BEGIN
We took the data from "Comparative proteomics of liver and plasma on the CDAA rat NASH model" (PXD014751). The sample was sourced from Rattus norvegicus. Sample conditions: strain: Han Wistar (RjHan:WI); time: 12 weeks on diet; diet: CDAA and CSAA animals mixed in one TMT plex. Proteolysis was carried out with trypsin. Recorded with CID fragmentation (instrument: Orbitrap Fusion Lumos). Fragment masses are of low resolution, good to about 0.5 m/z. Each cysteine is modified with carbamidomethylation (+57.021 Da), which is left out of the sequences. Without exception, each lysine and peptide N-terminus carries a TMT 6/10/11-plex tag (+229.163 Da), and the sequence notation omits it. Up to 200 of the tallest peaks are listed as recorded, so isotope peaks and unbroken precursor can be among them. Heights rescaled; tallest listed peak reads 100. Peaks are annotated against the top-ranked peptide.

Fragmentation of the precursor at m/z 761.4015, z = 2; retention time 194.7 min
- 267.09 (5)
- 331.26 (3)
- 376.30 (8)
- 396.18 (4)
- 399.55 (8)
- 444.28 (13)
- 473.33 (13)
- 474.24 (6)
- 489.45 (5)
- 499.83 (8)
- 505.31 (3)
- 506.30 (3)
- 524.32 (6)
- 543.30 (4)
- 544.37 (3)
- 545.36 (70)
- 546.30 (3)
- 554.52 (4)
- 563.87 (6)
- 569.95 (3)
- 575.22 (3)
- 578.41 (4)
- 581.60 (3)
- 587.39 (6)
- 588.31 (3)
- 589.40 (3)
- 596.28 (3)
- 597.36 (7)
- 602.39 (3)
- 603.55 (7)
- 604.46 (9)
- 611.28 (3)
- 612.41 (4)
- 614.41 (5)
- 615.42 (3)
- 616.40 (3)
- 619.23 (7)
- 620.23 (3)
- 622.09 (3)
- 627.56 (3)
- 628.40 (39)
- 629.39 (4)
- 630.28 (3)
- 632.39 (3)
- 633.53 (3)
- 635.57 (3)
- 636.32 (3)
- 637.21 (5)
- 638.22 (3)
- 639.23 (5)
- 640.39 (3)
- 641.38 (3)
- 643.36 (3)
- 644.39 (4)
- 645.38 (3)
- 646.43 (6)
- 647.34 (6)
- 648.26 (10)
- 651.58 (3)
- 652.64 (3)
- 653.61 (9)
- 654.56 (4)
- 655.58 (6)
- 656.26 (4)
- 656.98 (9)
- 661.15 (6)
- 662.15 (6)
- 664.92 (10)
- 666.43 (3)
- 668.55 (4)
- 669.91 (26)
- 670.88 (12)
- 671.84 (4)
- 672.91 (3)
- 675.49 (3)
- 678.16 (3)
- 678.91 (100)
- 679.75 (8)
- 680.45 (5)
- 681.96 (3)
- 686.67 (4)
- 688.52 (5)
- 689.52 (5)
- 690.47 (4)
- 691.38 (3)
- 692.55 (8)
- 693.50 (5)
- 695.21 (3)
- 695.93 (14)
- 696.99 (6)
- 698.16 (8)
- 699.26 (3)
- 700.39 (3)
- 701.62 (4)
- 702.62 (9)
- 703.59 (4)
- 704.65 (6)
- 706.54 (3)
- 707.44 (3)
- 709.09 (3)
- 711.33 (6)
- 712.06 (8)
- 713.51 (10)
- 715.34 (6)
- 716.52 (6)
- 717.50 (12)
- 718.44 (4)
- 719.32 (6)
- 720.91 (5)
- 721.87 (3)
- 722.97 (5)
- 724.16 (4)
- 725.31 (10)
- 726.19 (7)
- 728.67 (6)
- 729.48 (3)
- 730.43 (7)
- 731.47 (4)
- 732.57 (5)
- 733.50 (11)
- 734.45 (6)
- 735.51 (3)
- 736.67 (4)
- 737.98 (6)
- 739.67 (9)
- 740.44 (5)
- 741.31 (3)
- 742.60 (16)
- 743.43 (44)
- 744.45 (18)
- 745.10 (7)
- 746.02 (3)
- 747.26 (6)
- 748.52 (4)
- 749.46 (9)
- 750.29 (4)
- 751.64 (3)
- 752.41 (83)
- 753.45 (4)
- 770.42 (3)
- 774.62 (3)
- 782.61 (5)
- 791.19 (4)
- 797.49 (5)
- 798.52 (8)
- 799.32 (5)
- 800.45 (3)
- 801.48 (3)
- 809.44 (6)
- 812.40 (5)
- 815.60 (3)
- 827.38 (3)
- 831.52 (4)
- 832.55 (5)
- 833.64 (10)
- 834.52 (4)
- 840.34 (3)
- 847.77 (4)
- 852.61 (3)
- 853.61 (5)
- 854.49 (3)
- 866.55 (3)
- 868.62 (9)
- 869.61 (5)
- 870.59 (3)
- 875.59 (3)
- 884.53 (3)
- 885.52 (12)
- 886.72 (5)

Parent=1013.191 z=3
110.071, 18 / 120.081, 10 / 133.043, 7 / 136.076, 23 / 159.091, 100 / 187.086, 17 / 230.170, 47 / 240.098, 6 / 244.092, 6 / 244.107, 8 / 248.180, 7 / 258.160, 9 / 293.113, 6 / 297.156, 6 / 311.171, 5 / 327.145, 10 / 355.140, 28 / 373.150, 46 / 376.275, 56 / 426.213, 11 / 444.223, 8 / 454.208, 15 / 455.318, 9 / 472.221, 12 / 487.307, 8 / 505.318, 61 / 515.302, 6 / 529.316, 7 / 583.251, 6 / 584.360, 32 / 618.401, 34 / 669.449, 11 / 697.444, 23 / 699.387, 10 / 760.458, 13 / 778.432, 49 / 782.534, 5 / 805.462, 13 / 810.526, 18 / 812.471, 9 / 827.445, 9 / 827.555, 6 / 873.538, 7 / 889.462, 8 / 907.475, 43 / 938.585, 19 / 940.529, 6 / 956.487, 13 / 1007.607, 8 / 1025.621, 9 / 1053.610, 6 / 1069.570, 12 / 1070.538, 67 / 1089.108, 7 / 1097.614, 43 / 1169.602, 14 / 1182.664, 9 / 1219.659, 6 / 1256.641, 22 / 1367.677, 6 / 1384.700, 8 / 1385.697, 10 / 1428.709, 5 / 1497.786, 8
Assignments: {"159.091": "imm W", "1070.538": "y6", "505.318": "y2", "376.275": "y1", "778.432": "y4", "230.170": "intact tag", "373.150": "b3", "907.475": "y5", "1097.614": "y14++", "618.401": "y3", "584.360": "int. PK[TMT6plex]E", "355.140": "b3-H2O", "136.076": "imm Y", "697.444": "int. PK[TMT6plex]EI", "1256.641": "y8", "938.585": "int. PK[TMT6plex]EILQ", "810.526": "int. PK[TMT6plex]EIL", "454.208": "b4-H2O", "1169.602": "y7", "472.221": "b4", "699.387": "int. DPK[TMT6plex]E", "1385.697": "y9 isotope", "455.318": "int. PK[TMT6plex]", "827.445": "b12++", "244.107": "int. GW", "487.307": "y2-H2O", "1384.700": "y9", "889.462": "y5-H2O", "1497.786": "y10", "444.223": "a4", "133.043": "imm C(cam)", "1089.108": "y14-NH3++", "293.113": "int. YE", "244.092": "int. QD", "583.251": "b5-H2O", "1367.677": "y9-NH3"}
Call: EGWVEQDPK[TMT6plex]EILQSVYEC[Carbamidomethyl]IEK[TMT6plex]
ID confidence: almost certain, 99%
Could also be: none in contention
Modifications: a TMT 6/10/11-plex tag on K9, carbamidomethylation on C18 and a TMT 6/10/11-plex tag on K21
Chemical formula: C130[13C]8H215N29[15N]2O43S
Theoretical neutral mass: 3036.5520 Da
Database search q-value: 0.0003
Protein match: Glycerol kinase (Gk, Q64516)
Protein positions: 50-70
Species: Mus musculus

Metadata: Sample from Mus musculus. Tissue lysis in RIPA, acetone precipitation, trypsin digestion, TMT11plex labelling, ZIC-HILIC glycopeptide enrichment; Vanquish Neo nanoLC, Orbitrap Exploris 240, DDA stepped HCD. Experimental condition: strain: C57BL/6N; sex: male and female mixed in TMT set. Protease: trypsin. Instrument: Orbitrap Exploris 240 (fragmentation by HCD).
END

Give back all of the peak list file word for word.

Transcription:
We took the data from "Comparative proteomics of liver and plasma on the CDAA rat NASH model" (PXD014751). The sample was sourced from Rattus norvegicus. Sample conditions: strain: Han Wistar (RjHan:WI); time: 12 weeks on diet; diet: CDAA and CSAA animals mixed in one TMT plex. Proteolysis was carried out with trypsin. Recorded with CID fragmentation (instrument: Orbitrap Fusion Lumos). Fragment masses are of low resolution, good to about 0.5 m/z. Each cysteine is modified with carbamidomethylation (+57.021 Da), which is left out of the sequences. Without exception, each lysine and peptide N-terminus carries a TMT 6/10/11-plex tag (+229.163 Da), and the sequence notation omits it. Up to 200 of the tallest peaks are listed as recorded, so isotope peaks and unbroken precursor can be among them. Heights rescaled; tallest listed peak reads 100. Peaks are annotated against the top-ranked peptide.

Fragmentation of the precursor at m/z 761.4015, z = 2; retention time 194.7 min
- 267.09 (5)
- 331.26 (3)
- 376.30 (8)
- 396.18 (4)
- 399.55 (8)
- 444.28 (13)
- 473.33 (13)
- 474.24 (6)
- 489.45 (5)
- 499.83 (8)
- 505.31 (3)
- 506.30 (3)
- 524.32 (6)
- 543.30 (4)
- 544.37 (3)
- 545.36 (70)
- 546.30 (3)
- 554.52 (4)
- 563.87 (6)
- 569.95 (3)
- 575.22 (3)
- 578.41 (4)
- 581.60 (3)
- 587.39 (6)
- 588.31 (3)
- 589.40 (3)
- 596.28 (3)
- 597.36 (7)
- 602.39 (3)
- 603.55 (7)
- 604.46 (9)
- 611.28 (3)
- 612.41 (4)
- 614.41 (5)
- 615.42 (3)
- 616.40 (3)
- 619.23 (7)
- 620.23 (3)
- 622.09 (3)
- 627.56 (3)
- 628.40 (39)
- 629.39 (4)
- 630.28 (3)
- 632.39 (3)
- 633.53 (3)
- 635.57 (3)
- 636.32 (3)
- 637.21 (5)
- 638.22 (3)
- 639.23 (5)
- 640.39 (3)
- 641.38 (3)
- 643.36 (3)
- 644.39 (4)
- 645.38 (3)
- 646.43 (6)
- 647.34 (6)
- 648.26 (10)
- 651.58 (3)
- 652.64 (3)
- 653.61 (9)
- 654.56 (4)
- 655.58 (6)
- 656.26 (4)
- 656.98 (9)
- 661.15 (6)
- 662.15 (6)
- 664.92 (10)
- 666.43 (3)
- 668.55 (4)
- 669.91 (26)
- 670.88 (12)
- 671.84 (4)
- 672.91 (3)
- 675.49 (3)
- 678.16 (3)
- 678.91 (100)
- 679.75 (8)
- 680.45 (5)
- 681.96 (3)
- 686.67 (4)
- 688.52 (5)
- 689.52 (5)
- 690.47 (4)
- 691.38 (3)
- 692.55 (8)
- 693.50 (5)
- 695.21 (3)
- 695.93 (14)
- 696.99 (6)
- 698.16 (8)
- 699.26 (3)
- 700.39 (3)
- 701.62 (4)
- 702.62 (9)
- 703.59 (4)
- 704.65 (6)
- 706.54 (3)
- 707.44 (3)
- 709.09 (3)
- 711.33 (6)
- 712.06 (8)
- 713.51 (10)
- 715.34 (6)
- 716.52 (6)
- 717.50 (12)
- 718.44 (4)
- 719.32 (6)
- 720.91 (5)
- 721.87 (3)
- 722.97 (5)
- 724.16 (4)
- 725.31 (10)
- 726.19 (7)
- 728.67 (6)
- 729.48 (3)
- 730.43 (7)
- 731.47 (4)
- 732.57 (5)
- 733.50 (11)
- 734.45 (6)
- 735.51 (3)
- 736.67 (4)
- 737.98 (6)
- 739.67 (9)
- 740.44 (5)
- 741.31 (3)
- 742.60 (16)
- 743.43 (44)
- 744.45 (18)
- 745.10 (7)
- 746.02 (3)
- 747.26 (6)
- 748.52 (4)
- 749.46 (9)
- 750.29 (4)
- 751.64 (3)
- 752.41 (83)
- 753.45 (4)
- 770.42 (3)
- 774.62 (3)
- 782.61 (5)
- 791.19 (4)
- 797.49 (5)
- 798.52 (8)
- 799.32 (5)
- 800.45 (3)
- 801.48 (3)
- 809.44 (6)
- 812.40 (5)
- 815.60 (3)
- 827.38 (3)
- 831.52 (4)
- 832.55 (5)
- 833.64 (10)
- 834.52 (4)
- 840.34 (3)
- 847.77 (4)
- 852.61 (3)
- 853.61 (5)
- 854.49 (3)
- 866.55 (3)
- 868.62 (9)
- 869.61 (5)
- 870.59 (3)
- 875.59 (3)
- 884.53 (3)
- 885.52 (12)
- 886.72 (5)

Parent=1013.191 z=3
110.071, 18 / 120.081, 10 / 133.043, 7 / 136.076, 23 / 159.091, 100 / 187.086, 17 / 230.170, 47 / 240.098, 6 / 244.092, 6 / 244.107, 8 / 248.180, 7 / 258.160, 9 / 293.113, 6 / 297.156, 6 / 311.171, 5 / 327.145, 10 / 355.140, 28 / 373.150, 46 / 376.275, 56 / 426.213, 11 / 444.223, 8 / 454.208, 15 / 455.318, 9 / 472.221, 12 / 487.307, 8 / 505.318, 61 / 515.302, 6 / 529.316, 7 / 583.251, 6 / 584.360, 32 / 618.401, 34 / 669.449, 11 / 697.444, 23 / 699.387, 10 / 760.458, 13 / 778.432, 49 / 782.534, 5 / 805.462, 13 / 810.526, 18 / 812.471, 9 / 827.445, 9 / 827.555, 6 / 873.538, 7 / 889.462, 8 / 907.475, 43 / 938.585, 19 / 940.529, 6 / 956.487, 13 / 1007.607, 8 / 1025.621, 9 / 1053.610, 6 / 1069.570, 12 / 1070.538, 67 / 1089.108, 7 / 1097.614, 43 / 1169.602, 14 / 1182.664, 9 / 1219.659, 6 / 1256.641, 22 / 1367.677, 6 / 1384.700, 8 / 1385.697, 10 / 1428.709, 5 / 1497.786, 8
Assignments: {"159.091": "imm W", "1070.538": "y6", "505.318": "y2", "376.275": "y1", "778.432": "y4", "230.170": "intact tag", "373.150": "b3", "907.475": "y5", "1097.614": "y14++", "618.401": "y3", "584.360": "int. PK[TMT6plex]E", "355.140": "b3-H2O", "136.076": "imm Y", "697.444": "int. PK[TMT6plex]EI", "1256.641": "y8", "938.585": "int. PK[TMT6plex]EILQ", "810.526": "int. PK[TMT6plex]EIL", "454.208": "b4-H2O", "1169.602": "y7", "472.221": "b4", "699.387": "int. DPK[TMT6plex]E", "1385.697": "y9 isotope", "455.318": "int. PK[TMT6plex]", "827.445": "b12++", "244.107": "int. GW", "487.307": "y2-H2O", "1384.700": "y9", "889.462": "y5-H2O", "1497.786": "y10", "444.223": "a4", "133.043": "imm C(cam)", "1089.108": "y14-NH3++", "293.113": "int. YE", "244.092": "int. QD", "583.251": "b5-H2O", "1367.677": "y9-NH3"}
Call: EGWVEQDPK[TMT6plex]EILQSVYEC[Carbamidomethyl]IEK[TMT6plex]
ID confidence: almost certain, 99%
Could also be: none in contention
Modifications: a TMT 6/10/11-plex tag on K9, carbamidomethylation on C18 and a TMT 6/10/11-plex tag on K21
Chemical formula: C130[13C]8H215N29[15N]2O43S
Theoretical neutral mass: 3036.5520 Da
Database search q-value: 0.0003
Protein match: Glycerol kinase (Gk, Q64516)
Protein positions: 50-70
Species: Mus musculus

Metadata: Sample from Mus musculus. Tissue lysis in RIPA, acetone precipitation, trypsin digestion, TMT11plex labelling, ZIC-HILIC glycopeptide enrichment; Vanquish Neo nanoLC, Orbitrap Exploris 240, DDA stepped HCD. Experimental condition: strain: C57BL/6N; sex: male and female mixed in TMT set. Protease: trypsin. Instrument: Orbitrap Exploris 240 (fragmentation by HCD).